Being there for others without judgement is something that every single person can do to fight stigma. Raising your voice if you hear someone using stigmatizing language and explaining why this is wrong, can make a bigger impact than you think; what you think might be a small action can mean the whole world to someone else, and can encourage others around you to follow suit.
Although as a society as a whole we are growing in understanding and acceptance of chronic illness, there is still a lot of work to be done to break down this stigma. Nobody should be left to feel alone in their chronic pain or feel unable to seek treatment. Nobody should be dismissed when they do get up the courage to seek help for their pain. More access to appropriate treatments and support is vital so that we can show people that they can be chronic pain free, and that they don’t have to suffer in silence.
- The Medical Journal of Australia, James A Smith, Annette Braunack-Mayer, Gary Wittert,(2006), “What do we know about men’s help-seeking and health service use?”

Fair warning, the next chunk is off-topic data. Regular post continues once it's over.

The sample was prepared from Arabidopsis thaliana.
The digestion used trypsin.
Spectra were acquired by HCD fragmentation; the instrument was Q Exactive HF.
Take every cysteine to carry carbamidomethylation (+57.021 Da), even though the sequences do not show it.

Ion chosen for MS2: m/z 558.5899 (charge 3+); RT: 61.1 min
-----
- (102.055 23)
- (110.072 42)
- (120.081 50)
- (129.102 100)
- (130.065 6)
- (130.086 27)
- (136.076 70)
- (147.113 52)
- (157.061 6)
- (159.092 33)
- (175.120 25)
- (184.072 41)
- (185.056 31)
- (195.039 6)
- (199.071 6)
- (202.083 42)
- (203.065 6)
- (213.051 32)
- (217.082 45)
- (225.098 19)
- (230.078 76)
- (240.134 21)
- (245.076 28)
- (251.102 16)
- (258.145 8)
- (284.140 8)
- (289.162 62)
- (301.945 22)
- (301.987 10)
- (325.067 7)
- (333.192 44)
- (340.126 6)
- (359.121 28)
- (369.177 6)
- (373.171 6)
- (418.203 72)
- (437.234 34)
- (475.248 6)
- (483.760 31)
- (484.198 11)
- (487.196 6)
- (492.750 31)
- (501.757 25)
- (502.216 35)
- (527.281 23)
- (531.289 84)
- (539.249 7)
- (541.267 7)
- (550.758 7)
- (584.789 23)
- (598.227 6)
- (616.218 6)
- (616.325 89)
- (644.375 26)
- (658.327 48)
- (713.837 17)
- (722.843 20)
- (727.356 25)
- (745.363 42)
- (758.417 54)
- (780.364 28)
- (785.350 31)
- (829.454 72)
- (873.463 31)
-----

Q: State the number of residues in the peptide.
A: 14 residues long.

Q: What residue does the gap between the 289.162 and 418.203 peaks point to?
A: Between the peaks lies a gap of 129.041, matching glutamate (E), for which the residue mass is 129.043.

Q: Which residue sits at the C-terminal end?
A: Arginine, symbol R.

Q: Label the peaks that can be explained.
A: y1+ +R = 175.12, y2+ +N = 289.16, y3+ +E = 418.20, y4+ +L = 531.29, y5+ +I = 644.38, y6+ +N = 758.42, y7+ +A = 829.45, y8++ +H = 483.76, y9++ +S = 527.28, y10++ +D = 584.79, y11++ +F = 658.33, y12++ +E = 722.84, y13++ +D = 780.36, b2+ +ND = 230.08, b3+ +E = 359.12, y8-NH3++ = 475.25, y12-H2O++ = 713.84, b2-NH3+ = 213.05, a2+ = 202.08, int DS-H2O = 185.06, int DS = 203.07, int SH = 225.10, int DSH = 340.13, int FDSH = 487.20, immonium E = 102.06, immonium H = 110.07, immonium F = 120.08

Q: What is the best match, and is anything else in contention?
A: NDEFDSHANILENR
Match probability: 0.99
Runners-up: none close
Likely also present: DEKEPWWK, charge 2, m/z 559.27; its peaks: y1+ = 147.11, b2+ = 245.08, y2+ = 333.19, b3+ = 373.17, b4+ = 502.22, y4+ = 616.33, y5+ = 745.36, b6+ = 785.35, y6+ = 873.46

- D. Andrew Tompkins, J.Greg Hobelmann, Peggy Compton, (2018), “Providing chronic pain management in the “Fifth Vital Sign” Era: Historical and treatment perspectives on a modern-day medical dilemma”
- Journal of Clinical Rheumatology, Volume 17, Issue 1, p 1-6, Lindsay, Karen MBChB; Gow, Peter MBChB, MD, Vanderpyl, Jane PhD., Phillip MBChB, MD; Dalbeth, Nicola MBChB, MD, (2011), “The Experience and Impact of Living With Gout: A Study of Men With Chronic Gout Using a Qualitative Grounded Theory Approach”
- Generations, Number 1, pp. 78-81, Lisa Gibbs, (2008), “Men and Chronic Arthritis: Does Age Make Men More Likely to Use Self-Management Services?”
- American Journal of Men’s Health, Daenuka Muraleetharan, MS, Ana Fadich, MPH, CHES, Colin Stephenson, Whitney Garney, PhD, MPH, (2018), “Understanding the Impact of Fibromyalgia on Men: Findings From a Nationwide Survey”
Please note: This article is made available for educational purposes only, not to provide personal medical advice.